Daredevil #608 // Review
The curveballs keep coming, as co-conspirators Charles Soule and Phil Noto continue arguably the most bizarre storyline Daredevil has had yet. Desperate to dig up dirt on Wilson Fisk rigging the New York Mayoral election, Daredevil decided to dredge up his old persona of Mike Murdock, his long-lost “brother.” Due to an accident with the Inhuman known as Reader, Mike is now an actual person, complete with the same personality that Matt cooked up for him so long ago.
And Mike doesn’t want to go quietly back into oblivion.
Kidnapping Foggy Nelson to keep both Daredevil and Matt away, Mike also quickly has another issue: he looks like a dead ringer for Matt Murdock. Now hunted by C-List villain Bushwhacker, Mike struggles to survive in a world he no longer recognizes. Meanwhile, Matt is left with a burning question: does he choose to fix this accident, or does he choose to help the first family he’s had in decades?
Soule has done another great job with this comic. It’s plain to see that he’s done his research with Mike, and he feels like a much more natural version of the Mike that Matt once pretended to be. Gone are the flouncy mannerisms that distracted from the fact that he was Matt putting on a shallow show. Instead, Mike is pragmatic, and much more aggressive than Matt is. The argument Soule makes when Mike and Matt meet face to face later in the issue is that Mike just “has more of their father” in him, and it works really well. Most of the issue focuses on Mike and Foggy working their way through dealing with a changed world and a pretend man walking, respectively, but Matt’s later pages examine what’s going through his head. Does he consider this twist of fate an accident, or does he embrace the idea that he now has a brother? The answer is one that opens up a lot of story ideas, as does the story’s ending.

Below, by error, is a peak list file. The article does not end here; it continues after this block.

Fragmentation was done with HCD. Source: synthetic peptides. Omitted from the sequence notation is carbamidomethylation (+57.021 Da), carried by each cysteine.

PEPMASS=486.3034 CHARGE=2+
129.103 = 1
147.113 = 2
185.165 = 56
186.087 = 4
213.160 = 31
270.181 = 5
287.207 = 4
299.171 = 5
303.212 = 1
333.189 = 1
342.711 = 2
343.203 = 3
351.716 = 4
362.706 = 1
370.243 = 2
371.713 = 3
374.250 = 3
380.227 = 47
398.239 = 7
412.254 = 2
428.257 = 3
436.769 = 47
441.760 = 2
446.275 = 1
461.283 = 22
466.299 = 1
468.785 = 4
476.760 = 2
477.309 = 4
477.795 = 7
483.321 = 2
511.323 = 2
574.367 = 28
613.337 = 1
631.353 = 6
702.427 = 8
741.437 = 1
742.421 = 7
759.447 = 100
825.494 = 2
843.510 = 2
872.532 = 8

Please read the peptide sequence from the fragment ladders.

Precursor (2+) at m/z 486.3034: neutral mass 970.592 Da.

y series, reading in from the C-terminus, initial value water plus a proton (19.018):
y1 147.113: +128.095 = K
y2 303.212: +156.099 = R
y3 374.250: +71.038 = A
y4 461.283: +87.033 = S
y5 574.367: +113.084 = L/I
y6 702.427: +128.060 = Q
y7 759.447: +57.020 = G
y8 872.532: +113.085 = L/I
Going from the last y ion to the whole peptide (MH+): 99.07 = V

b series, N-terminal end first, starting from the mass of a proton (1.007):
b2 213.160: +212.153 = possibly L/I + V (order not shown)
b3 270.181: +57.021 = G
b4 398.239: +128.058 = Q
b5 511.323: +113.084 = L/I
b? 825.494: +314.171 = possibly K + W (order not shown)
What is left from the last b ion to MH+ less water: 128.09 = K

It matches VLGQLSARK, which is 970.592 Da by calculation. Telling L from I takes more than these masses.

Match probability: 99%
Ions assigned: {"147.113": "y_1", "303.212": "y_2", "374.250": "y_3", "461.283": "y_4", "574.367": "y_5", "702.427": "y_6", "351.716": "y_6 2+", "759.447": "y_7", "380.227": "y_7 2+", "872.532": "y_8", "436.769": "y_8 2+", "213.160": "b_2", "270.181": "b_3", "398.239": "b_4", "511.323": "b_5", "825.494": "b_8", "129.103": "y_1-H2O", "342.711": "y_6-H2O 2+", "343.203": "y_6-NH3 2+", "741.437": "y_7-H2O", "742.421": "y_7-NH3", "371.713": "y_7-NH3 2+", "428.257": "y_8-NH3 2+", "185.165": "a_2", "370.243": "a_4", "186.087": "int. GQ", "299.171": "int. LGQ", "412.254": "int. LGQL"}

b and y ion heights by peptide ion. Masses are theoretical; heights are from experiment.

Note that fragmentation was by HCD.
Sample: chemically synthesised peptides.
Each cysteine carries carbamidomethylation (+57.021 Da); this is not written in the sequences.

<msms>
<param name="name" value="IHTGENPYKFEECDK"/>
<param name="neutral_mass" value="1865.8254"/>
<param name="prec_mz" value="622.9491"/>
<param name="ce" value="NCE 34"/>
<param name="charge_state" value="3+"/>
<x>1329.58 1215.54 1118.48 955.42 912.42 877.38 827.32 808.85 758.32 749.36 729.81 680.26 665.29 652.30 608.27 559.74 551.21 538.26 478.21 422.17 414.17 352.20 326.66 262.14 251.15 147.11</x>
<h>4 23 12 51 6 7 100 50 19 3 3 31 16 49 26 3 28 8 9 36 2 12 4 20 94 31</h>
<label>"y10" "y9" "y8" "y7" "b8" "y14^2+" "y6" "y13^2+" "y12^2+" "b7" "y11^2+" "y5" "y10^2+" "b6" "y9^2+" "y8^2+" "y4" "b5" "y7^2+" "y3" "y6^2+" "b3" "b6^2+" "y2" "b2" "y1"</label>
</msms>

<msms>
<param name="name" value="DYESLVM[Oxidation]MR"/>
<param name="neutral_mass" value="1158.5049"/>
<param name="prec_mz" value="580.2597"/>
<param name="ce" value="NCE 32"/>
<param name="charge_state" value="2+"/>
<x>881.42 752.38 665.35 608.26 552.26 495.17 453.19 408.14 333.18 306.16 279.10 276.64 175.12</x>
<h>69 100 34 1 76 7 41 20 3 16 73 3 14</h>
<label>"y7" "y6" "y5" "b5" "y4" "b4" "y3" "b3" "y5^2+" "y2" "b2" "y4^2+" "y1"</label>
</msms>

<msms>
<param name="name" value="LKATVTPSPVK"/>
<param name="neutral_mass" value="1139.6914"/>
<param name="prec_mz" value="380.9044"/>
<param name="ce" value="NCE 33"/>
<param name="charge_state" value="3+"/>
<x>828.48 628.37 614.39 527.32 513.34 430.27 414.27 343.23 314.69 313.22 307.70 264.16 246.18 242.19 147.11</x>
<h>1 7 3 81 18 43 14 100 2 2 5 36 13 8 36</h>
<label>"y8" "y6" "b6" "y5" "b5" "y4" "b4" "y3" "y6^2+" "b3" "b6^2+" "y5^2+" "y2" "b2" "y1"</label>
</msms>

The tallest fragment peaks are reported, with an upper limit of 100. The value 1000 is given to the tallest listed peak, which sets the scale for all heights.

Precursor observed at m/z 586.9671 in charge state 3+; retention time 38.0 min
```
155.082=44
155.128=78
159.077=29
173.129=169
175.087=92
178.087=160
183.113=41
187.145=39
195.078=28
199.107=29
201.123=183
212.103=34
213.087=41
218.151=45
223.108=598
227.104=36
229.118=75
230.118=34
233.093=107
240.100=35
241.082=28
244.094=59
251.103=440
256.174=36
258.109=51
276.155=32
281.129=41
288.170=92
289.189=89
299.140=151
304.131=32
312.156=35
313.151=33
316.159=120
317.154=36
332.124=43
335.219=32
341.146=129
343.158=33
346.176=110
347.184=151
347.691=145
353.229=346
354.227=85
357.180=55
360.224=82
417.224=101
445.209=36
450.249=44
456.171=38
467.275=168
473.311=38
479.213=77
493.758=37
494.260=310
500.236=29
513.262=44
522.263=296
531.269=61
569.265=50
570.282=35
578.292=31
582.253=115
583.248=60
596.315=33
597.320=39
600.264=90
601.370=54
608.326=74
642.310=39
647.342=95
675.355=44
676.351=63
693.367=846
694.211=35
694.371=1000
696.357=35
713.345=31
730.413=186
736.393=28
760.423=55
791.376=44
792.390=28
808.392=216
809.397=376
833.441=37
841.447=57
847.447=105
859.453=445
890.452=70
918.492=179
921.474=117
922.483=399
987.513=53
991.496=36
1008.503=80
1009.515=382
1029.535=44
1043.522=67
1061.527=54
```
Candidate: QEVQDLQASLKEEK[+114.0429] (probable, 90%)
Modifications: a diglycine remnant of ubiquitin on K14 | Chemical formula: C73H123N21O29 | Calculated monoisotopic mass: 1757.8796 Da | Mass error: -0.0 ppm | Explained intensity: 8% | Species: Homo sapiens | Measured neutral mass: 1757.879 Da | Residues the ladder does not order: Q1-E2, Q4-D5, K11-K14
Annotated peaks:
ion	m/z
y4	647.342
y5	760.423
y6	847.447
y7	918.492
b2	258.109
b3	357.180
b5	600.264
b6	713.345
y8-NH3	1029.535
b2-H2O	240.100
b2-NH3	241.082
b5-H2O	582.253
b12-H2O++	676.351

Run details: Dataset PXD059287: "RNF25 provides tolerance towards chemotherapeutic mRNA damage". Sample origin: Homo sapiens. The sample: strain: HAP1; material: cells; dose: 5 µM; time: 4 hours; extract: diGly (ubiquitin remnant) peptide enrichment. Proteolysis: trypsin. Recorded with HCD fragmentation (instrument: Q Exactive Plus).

Phil Noto remains on his A-game for this comic. While Matt and Mike obviously look almost identical, Noto’s body language for the pair really helps solidify that Mike is his own person. Admittedly, so do the functioning eyes and the different hair, but the body language is a big one. In a story with little action, a book lives and dies on the more subtle things like body language and facial expressions. Needless to say, every panel in the comic is packed with beautiful detail, and even the sunglasses-wearing Murdock Brothers (wow, that is odd to write) carry off complex expressions fantastically well despite the more expressive halves of their faces being covered in sunglasses.
While Soule is probably far off from the always-fated showdown between the Kingpin and Daredevil, issues like these show that DD doesn’t need to always be fighting epic waves of Hand ninja or the machinations of Wilson Fisk. Sometimes, all it needs is some family drama. Of course, when the book’s title character has no family, sometimes you need to make the family in the first place.